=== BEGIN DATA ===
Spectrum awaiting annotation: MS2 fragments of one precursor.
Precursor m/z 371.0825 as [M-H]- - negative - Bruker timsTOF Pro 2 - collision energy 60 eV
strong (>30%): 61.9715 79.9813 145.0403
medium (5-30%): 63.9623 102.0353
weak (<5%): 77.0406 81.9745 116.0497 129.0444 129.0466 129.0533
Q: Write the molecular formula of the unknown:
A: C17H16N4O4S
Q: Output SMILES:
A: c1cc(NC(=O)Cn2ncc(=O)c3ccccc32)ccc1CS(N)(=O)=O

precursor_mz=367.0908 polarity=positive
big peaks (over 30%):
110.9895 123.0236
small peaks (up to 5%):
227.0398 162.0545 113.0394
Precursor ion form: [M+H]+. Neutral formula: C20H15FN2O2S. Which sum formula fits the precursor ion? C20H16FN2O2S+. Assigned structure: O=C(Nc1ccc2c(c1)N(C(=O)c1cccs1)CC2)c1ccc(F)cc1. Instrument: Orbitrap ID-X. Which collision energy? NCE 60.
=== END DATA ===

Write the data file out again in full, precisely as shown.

Spectrum awaiting annotation: MS2 fragments of one precursor.
Precursor m/z 371.0825 as [M-H]- - negative - Bruker timsTOF Pro 2 - collision energy 60 eV
strong (>30%): 61.9715 79.9813 145.0403
medium (5-30%): 63.9623 102.0353
weak (<5%): 77.0406 81.9745 116.0497 129.0444 129.0466 129.0533
Q: Write the molecular formula of the unknown:
A: C17H16N4O4S
Q: Output SMILES:
A: c1cc(NC(=O)Cn2ncc(=O)c3ccccc32)ccc1CS(N)(=O)=O

precursor_mz=367.0908 polarity=positive
big peaks (over 30%):
110.9895 123.0236
small peaks (up to 5%):
227.0398 162.0545 113.0394
Precursor ion form: [M+H]+. Neutral formula: C20H15FN2O2S. Which sum formula fits the precursor ion? C20H16FN2O2S+. Assigned structure: O=C(Nc1ccc2c(c1)N(C(=O)c1cccs1)CC2)c1ccc(F)cc1. Instrument: Orbitrap ID-X. Which collision energy? NCE 60.